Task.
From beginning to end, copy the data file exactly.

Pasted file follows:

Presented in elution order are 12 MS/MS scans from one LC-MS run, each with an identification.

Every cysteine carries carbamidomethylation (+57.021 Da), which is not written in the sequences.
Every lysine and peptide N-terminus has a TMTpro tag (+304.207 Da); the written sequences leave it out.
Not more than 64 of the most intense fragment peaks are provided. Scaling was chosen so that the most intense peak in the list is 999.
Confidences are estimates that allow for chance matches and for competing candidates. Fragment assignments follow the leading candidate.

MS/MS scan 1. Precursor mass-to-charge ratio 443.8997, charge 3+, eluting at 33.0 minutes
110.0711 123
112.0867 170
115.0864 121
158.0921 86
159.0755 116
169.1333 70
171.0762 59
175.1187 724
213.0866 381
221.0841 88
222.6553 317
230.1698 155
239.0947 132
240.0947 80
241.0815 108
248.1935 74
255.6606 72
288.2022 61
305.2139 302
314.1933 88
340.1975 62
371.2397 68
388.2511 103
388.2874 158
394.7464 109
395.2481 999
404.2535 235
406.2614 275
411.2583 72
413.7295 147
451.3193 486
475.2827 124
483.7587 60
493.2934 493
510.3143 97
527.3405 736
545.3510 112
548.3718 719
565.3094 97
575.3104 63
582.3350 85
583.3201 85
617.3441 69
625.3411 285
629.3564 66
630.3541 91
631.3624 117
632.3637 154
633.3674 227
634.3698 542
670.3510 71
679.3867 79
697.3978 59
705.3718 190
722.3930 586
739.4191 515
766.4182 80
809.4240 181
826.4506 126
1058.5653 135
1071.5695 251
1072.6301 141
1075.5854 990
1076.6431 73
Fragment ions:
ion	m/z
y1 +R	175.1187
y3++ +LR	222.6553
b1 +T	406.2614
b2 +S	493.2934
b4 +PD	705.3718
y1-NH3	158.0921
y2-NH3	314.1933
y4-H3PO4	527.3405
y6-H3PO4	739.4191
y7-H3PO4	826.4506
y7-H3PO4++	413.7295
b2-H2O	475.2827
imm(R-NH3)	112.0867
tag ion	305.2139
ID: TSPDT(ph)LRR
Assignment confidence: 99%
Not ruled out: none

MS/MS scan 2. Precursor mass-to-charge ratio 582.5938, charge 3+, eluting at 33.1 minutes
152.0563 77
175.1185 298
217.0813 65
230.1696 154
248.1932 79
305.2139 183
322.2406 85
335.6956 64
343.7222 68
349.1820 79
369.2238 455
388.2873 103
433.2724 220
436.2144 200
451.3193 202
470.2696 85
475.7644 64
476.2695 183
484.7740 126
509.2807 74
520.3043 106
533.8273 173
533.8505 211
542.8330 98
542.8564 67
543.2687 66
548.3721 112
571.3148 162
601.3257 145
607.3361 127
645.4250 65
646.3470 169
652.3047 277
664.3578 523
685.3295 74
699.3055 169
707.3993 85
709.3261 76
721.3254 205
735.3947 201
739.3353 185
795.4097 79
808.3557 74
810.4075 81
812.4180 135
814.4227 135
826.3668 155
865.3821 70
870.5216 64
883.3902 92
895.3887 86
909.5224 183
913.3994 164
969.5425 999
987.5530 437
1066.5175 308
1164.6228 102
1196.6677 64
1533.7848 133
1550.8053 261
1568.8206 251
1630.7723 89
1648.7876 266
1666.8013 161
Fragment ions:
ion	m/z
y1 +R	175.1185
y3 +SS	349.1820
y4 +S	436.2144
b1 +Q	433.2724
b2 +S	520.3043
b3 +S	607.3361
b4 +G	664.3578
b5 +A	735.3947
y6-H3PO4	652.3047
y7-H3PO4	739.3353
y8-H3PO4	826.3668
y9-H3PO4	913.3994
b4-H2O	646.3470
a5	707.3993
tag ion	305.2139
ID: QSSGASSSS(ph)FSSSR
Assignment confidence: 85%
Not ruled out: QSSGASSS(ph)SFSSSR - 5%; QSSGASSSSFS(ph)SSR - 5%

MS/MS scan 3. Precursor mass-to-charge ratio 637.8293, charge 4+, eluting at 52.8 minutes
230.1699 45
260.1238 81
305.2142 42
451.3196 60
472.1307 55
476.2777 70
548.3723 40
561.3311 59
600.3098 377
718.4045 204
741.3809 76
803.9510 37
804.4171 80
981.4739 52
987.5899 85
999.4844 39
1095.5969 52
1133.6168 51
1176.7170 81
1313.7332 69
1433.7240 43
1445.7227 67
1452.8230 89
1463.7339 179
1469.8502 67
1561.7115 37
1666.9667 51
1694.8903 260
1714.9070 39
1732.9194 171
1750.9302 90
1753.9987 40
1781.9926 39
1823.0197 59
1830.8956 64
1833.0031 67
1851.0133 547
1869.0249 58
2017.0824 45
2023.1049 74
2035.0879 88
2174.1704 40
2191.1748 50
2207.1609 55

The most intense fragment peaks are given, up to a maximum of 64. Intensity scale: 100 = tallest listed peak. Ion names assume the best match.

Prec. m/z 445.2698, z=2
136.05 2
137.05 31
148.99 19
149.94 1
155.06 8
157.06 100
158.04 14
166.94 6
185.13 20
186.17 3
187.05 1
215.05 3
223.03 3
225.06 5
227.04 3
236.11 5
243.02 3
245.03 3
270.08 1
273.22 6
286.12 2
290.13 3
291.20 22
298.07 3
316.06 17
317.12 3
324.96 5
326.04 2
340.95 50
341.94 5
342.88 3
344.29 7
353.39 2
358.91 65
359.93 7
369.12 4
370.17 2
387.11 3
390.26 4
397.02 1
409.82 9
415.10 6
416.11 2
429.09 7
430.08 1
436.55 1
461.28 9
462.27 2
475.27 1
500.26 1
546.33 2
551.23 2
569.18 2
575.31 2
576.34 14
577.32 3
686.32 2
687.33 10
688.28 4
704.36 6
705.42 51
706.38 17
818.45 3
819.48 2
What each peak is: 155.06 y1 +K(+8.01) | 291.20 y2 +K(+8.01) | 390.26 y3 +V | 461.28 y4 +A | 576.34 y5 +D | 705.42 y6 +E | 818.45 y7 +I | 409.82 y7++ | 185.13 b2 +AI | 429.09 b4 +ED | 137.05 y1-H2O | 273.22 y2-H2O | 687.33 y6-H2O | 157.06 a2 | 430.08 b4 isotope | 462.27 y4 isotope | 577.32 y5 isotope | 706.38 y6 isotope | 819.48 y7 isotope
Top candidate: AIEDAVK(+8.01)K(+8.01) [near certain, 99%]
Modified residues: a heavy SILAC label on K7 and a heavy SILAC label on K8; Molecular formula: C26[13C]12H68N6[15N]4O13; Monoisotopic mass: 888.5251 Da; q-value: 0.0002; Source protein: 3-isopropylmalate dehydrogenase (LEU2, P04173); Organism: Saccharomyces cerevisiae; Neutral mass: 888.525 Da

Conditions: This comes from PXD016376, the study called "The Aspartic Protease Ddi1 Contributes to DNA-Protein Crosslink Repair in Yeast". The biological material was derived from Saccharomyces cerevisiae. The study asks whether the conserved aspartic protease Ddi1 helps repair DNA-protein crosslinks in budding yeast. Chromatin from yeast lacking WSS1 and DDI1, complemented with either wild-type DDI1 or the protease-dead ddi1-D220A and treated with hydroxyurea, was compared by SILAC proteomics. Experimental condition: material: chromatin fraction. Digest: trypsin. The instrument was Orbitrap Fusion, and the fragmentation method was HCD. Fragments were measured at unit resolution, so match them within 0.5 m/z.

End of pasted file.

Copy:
Presented in elution order are 12 MS/MS scans from one LC-MS run, each with an identification.

Every cysteine carries carbamidomethylation (+57.021 Da), which is not written in the sequences.
Every lysine and peptide N-terminus has a TMTpro tag (+304.207 Da); the written sequences leave it out.
Not more than 64 of the most intense fragment peaks are provided. Scaling was chosen so that the most intense peak in the list is 999.
Confidences are estimates that allow for chance matches and for competing candidates. Fragment assignments follow the leading candidate.

MS/MS scan 1. Precursor mass-to-charge ratio 443.8997, charge 3+, eluting at 33.0 minutes
110.0711 123
112.0867 170
115.0864 121
158.0921 86
159.0755 116
169.1333 70
171.0762 59
175.1187 724
213.0866 381
221.0841 88
222.6553 317
230.1698 155
239.0947 132
240.0947 80
241.0815 108
248.1935 74
255.6606 72
288.2022 61
305.2139 302
314.1933 88
340.1975 62
371.2397 68
388.2511 103
388.2874 158
394.7464 109
395.2481 999
404.2535 235
406.2614 275
411.2583 72
413.7295 147
451.3193 486
475.2827 124
483.7587 60
493.2934 493
510.3143 97
527.3405 736
545.3510 112
548.3718 719
565.3094 97
575.3104 63
582.3350 85
583.3201 85
617.3441 69
625.3411 285
629.3564 66
630.3541 91
631.3624 117
632.3637 154
633.3674 227
634.3698 542
670.3510 71
679.3867 79
697.3978 59
705.3718 190
722.3930 586
739.4191 515
766.4182 80
809.4240 181
826.4506 126
1058.5653 135
1071.5695 251
1072.6301 141
1075.5854 990
1076.6431 73
Fragment ions:
ion	m/z
y1 +R	175.1187
y3++ +LR	222.6553
b1 +T	406.2614
b2 +S	493.2934
b4 +PD	705.3718
y1-NH3	158.0921
y2-NH3	314.1933
y4-H3PO4	527.3405
y6-H3PO4	739.4191
y7-H3PO4	826.4506
y7-H3PO4++	413.7295
b2-H2O	475.2827
imm(R-NH3)	112.0867
tag ion	305.2139
ID: TSPDT(ph)LRR
Assignment confidence: 99%
Not ruled out: none

MS/MS scan 2. Precursor mass-to-charge ratio 582.5938, charge 3+, eluting at 33.1 minutes
152.0563 77
175.1185 298
217.0813 65
230.1696 154
248.1932 79
305.2139 183
322.2406 85
335.6956 64
343.7222 68
349.1820 79
369.2238 455
388.2873 103
433.2724 220
436.2144 200
451.3193 202
470.2696 85
475.7644 64
476.2695 183
484.7740 126
509.2807 74
520.3043 106
533.8273 173
533.8505 211
542.8330 98
542.8564 67
543.2687 66
548.3721 112
571.3148 162
601.3257 145
607.3361 127
645.4250 65
646.3470 169
652.3047 277
664.3578 523
685.3295 74
699.3055 169
707.3993 85
709.3261 76
721.3254 205
735.3947 201
739.3353 185
795.4097 79
808.3557 74
810.4075 81
812.4180 135
814.4227 135
826.3668 155
865.3821 70
870.5216 64
883.3902 92
895.3887 86
909.5224 183
913.3994 164
969.5425 999
987.5530 437
1066.5175 308
1164.6228 102
1196.6677 64
1533.7848 133
1550.8053 261
1568.8206 251
1630.7723 89
1648.7876 266
1666.8013 161
Fragment ions:
ion	m/z
y1 +R	175.1185
y3 +SS	349.1820
y4 +S	436.2144
b1 +Q	433.2724
b2 +S	520.3043
b3 +S	607.3361
b4 +G	664.3578
b5 +A	735.3947
y6-H3PO4	652.3047
y7-H3PO4	739.3353
y8-H3PO4	826.3668
y9-H3PO4	913.3994
b4-H2O	646.3470
a5	707.3993
tag ion	305.2139
ID: QSSGASSSS(ph)FSSSR
Assignment confidence: 85%
Not ruled out: QSSGASSS(ph)SFSSSR - 5%; QSSGASSSSFS(ph)SSR - 5%

MS/MS scan 3. Precursor mass-to-charge ratio 637.8293, charge 4+, eluting at 52.8 minutes
230.1699 45
260.1238 81
305.2142 42
451.3196 60
472.1307 55
476.2777 70
548.3723 40
561.3311 59
600.3098 377
718.4045 204
741.3809 76
803.9510 37
804.4171 80
981.4739 52
987.5899 85
999.4844 39
1095.5969 52
1133.6168 51
1176.7170 81
1313.7332 69
1433.7240 43
1445.7227 67
1452.8230 89
1463.7339 179
1469.8502 67
1561.7115 37
1666.9667 51
1694.8903 260
1714.9070 39
1732.9194 171
1750.9302 90
1753.9987 40
1781.9926 39
1823.0197 59
1830.8956 64
1833.0031 67
1851.0133 547
1869.0249 58
2017.0824 45
2023.1049 74
2035.0879 88
2174.1704 40
2191.1748 50
2207.1609 55

The most intense fragment peaks are given, up to a maximum of 64. Intensity scale: 100 = tallest listed peak. Ion names assume the best match.

Prec. m/z 445.2698, z=2
136.05 2
137.05 31
148.99 19
149.94 1
155.06 8
157.06 100
158.04 14
166.94 6
185.13 20
186.17 3
187.05 1
215.05 3
223.03 3
225.06 5
227.04 3
236.11 5
243.02 3
245.03 3
270.08 1
273.22 6
286.12 2
290.13 3
291.20 22
298.07 3
316.06 17
317.12 3
324.96 5
326.04 2
340.95 50
341.94 5
342.88 3
344.29 7
353.39 2
358.91 65
359.93 7
369.12 4
370.17 2
387.11 3
390.26 4
397.02 1
409.82 9
415.10 6
416.11 2
429.09 7
430.08 1
436.55 1
461.28 9
462.27 2
475.27 1
500.26 1
546.33 2
551.23 2
569.18 2
575.31 2
576.34 14
577.32 3
686.32 2
687.33 10
688.28 4
704.36 6
705.42 51
706.38 17
818.45 3
819.48 2
What each peak is: 155.06 y1 +K(+8.01) | 291.20 y2 +K(+8.01) | 390.26 y3 +V | 461.28 y4 +A | 576.34 y5 +D | 705.42 y6 +E | 818.45 y7 +I | 409.82 y7++ | 185.13 b2 +AI | 429.09 b4 +ED | 137.05 y1-H2O | 273.22 y2-H2O | 687.33 y6-H2O | 157.06 a2 | 430.08 b4 isotope | 462.27 y4 isotope | 577.32 y5 isotope | 706.38 y6 isotope | 819.48 y7 isotope
Top candidate: AIEDAVK(+8.01)K(+8.01) [near certain, 99%]
Modified residues: a heavy SILAC label on K7 and a heavy SILAC label on K8; Molecular formula: C26[13C]12H68N6[15N]4O13; Monoisotopic mass: 888.5251 Da; q-value: 0.0002; Source protein: 3-isopropylmalate dehydrogenase (LEU2, P04173); Organism: Saccharomyces cerevisiae; Neutral mass: 888.525 Da

Conditions: This comes from PXD016376, the study called "The Aspartic Protease Ddi1 Contributes to DNA-Protein Crosslink Repair in Yeast". The biological material was derived from Saccharomyces cerevisiae. The study asks whether the conserved aspartic protease Ddi1 helps repair DNA-protein crosslinks in budding yeast. Chromatin from yeast lacking WSS1 and DDI1, complemented with either wild-type DDI1 or the protease-dead ddi1-D220A and treated with hydroxyurea, was compared by SILAC proteomics. Experimental condition: material: chromatin fraction. Digest: trypsin. The instrument was Orbitrap Fusion, and the fragmentation method was HCD. Fragments were measured at unit resolution, so match them within 0.5 m/z.